Sunday, December 21, 2014

Best of 2014

For my dollar, there’s been no better observer of the world than Ernest Hemingway. His written attention to detail transports the reader to a time and place that becomes rather familiar. You can see, hear, taste, smell and feel the world with which his characters lived.

Here’s a passage from The Sun Also Rises

“We drove out along the coast road. There was the green of the headlands, the white, red-roofed villas, patches of forest, and the ocean very blue with the tide out and the water curling far out along the beach. We drove through Saint Jean de Luz and passed through villages farther down the coast. Back of the rolling country we were going through we saw the mountains we had come over from Pamplona. The road went on ahead.”

Goodness me, I can pretty much smell the sea when reading that. The descriptions jump out of the book.

With that said (and following a bit of research), it seems that we are lucky his early pursuits of music didn’t suit him. If he had continued in his mother’s path as a musician, we may have been robbed of some of the greatest literature the world will ever see.

But – what role (if any) did music play in his life and career?

We know that Ernest grew up in a household full of music. He took cello lesson but didn’t take to them and he wrote about music fondly in pieces over the years.

Let’s look at a couple specific examples…

- He admitted that music lessons served as an influence in the counterpoint structure in which he wrote For Whom the Bell Tolls. Similar to how a composer writes multiple harmonies in a piece, independent of one another.

- Whilst living in Paris, he enjoyed the work of Igor Stravinsky and Aaron Copland who were fine-tuning their craft, as the lost generation boozed and traipsed about. American Jazz also played an integral role during his time there, often seeking it out in caf├ęs and bistros.

Now, of course you might be thinking...well, yeah - obviously the dude enjoyed music...he’s human, after all. But, what’s interesting is that for Hemingway, it’s safe to say music went beyond a listening experience and directly influenced his work.

In bringing this around…after countless listens of The War on Drugs album Lost in the Dream, I personally can’t help but make a connection to the way Hemingway takes a reader to a time and place. From the opening measures of steamrolling track, Under the Pressure, to the triumphant closer, In Reverse… the listener is exposed to the inner workings of Adam Granduciel, as he faces life after a monumental breakup.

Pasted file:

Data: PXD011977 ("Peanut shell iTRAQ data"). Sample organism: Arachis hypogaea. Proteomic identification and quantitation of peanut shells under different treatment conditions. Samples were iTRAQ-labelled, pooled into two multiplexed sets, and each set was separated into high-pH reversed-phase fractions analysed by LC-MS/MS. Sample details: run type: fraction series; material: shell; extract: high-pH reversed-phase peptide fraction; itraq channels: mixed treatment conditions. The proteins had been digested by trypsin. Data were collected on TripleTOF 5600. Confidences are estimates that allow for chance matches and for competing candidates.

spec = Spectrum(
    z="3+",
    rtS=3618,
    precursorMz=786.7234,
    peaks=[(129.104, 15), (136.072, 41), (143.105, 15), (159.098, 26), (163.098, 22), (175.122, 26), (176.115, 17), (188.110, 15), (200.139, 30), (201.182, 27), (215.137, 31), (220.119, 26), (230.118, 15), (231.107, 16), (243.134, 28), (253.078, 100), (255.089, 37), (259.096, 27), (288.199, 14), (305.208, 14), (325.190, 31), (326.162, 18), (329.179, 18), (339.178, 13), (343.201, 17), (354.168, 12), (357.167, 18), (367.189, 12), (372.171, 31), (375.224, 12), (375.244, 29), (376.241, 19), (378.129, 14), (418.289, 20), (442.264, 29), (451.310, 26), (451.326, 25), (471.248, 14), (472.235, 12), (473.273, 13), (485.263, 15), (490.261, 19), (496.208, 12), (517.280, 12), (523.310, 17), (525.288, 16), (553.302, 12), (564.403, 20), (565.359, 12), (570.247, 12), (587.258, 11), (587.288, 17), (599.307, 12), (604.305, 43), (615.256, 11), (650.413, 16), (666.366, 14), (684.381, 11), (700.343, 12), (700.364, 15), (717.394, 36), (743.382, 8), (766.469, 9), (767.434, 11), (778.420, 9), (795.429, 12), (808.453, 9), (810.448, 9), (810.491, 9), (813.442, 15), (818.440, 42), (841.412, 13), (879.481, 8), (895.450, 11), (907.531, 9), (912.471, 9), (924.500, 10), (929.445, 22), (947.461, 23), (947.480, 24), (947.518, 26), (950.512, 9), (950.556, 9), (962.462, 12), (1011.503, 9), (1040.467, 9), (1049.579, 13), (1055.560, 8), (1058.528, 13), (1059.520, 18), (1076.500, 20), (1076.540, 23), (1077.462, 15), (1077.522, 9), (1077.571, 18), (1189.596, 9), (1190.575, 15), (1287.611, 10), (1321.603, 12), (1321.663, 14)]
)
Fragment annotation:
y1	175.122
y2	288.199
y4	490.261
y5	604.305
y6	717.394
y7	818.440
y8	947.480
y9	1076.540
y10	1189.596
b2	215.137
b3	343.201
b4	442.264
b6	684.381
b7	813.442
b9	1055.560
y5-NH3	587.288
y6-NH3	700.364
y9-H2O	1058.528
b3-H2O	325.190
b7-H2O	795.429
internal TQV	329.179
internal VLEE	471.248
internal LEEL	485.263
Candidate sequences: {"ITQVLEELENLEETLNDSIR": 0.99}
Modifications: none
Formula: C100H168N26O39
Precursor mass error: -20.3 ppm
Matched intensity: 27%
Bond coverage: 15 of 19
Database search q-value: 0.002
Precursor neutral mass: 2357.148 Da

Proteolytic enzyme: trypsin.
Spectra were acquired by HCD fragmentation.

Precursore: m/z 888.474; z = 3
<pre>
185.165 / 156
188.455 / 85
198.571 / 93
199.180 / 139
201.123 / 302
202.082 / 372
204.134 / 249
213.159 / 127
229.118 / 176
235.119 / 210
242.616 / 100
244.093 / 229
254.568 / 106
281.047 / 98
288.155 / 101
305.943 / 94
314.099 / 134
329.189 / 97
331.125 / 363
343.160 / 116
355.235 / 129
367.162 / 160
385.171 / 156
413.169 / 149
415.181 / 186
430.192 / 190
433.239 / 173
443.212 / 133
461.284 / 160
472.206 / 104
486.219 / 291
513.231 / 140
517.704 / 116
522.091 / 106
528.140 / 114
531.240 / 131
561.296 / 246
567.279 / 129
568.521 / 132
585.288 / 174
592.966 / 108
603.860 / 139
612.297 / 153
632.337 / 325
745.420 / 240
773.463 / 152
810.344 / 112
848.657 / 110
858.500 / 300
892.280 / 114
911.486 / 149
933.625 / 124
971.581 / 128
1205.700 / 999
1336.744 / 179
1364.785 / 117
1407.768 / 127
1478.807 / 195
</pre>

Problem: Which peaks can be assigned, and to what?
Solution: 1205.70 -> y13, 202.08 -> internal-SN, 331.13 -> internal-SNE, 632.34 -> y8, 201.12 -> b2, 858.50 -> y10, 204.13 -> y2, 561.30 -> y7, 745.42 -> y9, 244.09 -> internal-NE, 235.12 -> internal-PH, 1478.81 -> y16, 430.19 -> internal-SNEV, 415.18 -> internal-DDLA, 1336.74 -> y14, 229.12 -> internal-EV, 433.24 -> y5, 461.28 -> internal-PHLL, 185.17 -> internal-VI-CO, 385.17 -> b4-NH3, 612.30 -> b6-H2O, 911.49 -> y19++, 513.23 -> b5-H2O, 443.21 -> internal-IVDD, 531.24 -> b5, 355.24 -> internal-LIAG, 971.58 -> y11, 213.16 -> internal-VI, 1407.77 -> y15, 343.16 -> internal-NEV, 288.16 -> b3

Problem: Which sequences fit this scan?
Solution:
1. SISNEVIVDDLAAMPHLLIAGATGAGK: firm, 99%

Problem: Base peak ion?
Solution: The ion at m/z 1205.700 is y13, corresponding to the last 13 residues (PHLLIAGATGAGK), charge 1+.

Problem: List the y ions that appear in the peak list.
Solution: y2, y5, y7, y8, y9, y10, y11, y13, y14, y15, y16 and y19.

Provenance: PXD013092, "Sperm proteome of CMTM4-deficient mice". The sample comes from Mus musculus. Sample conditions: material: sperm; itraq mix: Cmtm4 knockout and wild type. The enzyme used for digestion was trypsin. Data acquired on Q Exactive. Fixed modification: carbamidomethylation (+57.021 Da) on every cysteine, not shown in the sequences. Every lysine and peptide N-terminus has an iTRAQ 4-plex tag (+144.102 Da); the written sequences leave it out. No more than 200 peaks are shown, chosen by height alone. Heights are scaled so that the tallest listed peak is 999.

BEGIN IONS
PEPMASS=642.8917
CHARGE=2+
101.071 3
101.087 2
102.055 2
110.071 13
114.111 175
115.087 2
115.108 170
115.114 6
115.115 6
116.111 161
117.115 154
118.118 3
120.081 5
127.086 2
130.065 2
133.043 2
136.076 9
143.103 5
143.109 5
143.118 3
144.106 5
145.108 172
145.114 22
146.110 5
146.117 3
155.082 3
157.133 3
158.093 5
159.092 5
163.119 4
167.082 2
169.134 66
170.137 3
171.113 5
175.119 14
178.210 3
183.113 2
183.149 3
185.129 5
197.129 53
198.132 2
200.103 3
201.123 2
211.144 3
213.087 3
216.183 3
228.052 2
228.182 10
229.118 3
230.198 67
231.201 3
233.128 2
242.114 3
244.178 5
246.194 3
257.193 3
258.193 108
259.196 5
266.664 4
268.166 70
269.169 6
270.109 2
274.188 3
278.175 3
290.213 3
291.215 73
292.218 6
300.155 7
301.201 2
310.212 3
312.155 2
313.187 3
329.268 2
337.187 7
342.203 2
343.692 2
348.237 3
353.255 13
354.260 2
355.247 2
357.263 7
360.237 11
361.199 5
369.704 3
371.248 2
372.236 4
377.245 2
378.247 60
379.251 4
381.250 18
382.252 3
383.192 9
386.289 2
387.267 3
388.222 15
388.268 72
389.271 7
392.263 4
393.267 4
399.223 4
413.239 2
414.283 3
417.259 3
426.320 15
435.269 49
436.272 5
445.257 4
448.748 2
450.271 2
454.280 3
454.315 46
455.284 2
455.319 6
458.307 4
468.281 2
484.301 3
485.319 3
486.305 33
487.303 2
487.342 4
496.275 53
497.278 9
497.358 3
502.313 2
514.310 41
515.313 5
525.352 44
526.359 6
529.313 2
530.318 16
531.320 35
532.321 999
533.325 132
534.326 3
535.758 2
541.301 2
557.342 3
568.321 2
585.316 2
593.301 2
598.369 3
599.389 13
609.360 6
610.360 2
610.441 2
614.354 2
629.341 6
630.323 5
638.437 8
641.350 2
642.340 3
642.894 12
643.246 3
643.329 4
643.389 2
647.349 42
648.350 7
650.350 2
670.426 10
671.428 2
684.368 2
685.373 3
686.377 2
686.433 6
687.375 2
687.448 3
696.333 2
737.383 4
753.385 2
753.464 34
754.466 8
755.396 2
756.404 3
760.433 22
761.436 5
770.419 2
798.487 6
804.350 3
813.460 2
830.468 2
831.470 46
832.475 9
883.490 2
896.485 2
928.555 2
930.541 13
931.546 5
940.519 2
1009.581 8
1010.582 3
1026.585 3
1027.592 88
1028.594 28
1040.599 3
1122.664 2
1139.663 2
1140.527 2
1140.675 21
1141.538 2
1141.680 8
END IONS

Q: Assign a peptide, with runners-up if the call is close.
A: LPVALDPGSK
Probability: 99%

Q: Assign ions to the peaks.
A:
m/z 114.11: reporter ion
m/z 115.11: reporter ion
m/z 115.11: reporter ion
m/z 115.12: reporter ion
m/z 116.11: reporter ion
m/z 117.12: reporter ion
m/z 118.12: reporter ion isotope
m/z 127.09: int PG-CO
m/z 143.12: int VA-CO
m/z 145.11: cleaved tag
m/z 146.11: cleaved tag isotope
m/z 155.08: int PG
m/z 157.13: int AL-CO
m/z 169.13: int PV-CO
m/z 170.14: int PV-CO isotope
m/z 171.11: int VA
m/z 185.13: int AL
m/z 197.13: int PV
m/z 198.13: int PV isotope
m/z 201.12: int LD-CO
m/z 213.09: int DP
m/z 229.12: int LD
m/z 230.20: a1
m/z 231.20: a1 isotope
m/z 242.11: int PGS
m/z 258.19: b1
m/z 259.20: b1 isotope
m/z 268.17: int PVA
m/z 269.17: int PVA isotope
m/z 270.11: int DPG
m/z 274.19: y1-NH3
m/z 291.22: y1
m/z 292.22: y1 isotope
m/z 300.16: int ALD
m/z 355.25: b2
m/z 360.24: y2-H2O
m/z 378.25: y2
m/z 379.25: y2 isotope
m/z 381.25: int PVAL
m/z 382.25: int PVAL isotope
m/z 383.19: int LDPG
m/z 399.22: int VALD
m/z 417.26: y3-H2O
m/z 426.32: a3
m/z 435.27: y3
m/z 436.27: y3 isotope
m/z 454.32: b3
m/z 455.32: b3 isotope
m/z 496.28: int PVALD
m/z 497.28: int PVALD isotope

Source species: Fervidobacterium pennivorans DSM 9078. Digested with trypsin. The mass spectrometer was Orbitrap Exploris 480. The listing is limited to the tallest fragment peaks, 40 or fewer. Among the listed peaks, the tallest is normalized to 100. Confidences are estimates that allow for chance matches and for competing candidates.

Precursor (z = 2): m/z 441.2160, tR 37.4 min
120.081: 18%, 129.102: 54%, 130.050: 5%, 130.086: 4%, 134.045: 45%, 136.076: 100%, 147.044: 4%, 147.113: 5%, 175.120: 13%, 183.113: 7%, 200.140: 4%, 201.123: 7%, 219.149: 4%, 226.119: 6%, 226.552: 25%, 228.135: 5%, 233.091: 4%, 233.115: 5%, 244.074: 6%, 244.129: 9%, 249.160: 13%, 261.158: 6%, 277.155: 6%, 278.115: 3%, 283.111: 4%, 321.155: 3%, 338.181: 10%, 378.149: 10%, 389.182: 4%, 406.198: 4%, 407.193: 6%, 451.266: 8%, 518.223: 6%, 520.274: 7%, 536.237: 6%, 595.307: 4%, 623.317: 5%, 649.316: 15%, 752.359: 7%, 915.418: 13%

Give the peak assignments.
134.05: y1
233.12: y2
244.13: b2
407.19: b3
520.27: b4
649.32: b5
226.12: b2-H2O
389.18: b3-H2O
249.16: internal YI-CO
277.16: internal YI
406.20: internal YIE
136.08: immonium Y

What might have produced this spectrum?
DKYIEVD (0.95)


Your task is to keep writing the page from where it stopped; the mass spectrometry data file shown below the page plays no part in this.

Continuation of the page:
Here, the music takes you for a ride of wide-ranging emotions and experiences through the lyrics and musicianship, the textured layers and even the packaging...this album is a full on assault of your senses. Not too dissimilar to absorbing a colorful passage in one of Hemmy’s narratives.

Now, admittedly, this was my favorite album of 2014 by a mile, so my bias might be strong. But, I’m continually amazed at the attention to detail and care of production.

With every listen, I’ll hear things I missed on previous spins. Which is a pretty impressive feat in and of itself, given how the guitar lines, atmospherics and Granduciel’s steady/blue-collar vocals absolutely demand your attention…but that’s where its greatness lies. This is truly an exceptional album that demonstrates endless depth. It continually evolves and opens up - yep, you guessed it - just like a classic piece of literature.

Music and prose aside, I personally enjoyed all that 2014 had to offer. Travels, new life experiences and growth with friends and my was a wonderful year. And, for that I am very fortunate and blessed.

I hope you found fun, love and laughs along the way and may 2015 be even more enjoyable and prosperous.

Happy holidays!


Top 10 Songs of 2014

10) White Fence - Wolf Gets Red Faced
9) St. Vincent - Prince Johnny
8) Mac Demarco - Salad Days
7) Fool’s Gold - I’m In Love
6) Ty Segall - Green Belly
5) Spoon - Inside Out
4) Hiss Golden Messenger - Saturday’s Song
3) Woods - Full Moon
2) Real Estate - Talking Backwards
1) The War on Drugs - Eyes to the Wind

Best Albums of 2014

10) Spoon – They Want My Soul

9) Steve Gunn – Way Out Weather

8) White Fence – For the Recently Found Innocent

7) Kevin Morby – Still Life

6) Mac Demarco – Salad Days

5) Woods – With Light and With Love

4) Hiss Golden Messenger – Lateness of Dancers

3) Ty Segall – Manipulator

2) Real Estate – Atlas

1) The War on Drugs – Lost in the Dream

Honorable Mentions

Amen Dunes – Love
Angel Olsen - Burn Your Fire For No Witness
Tinariwen – Emmaar
Parquet Courts – Sunbathing Animal
Jenny Lewis – The Voyager
Todd Terje – It’s Album Time
St. Vincent - St. Vincent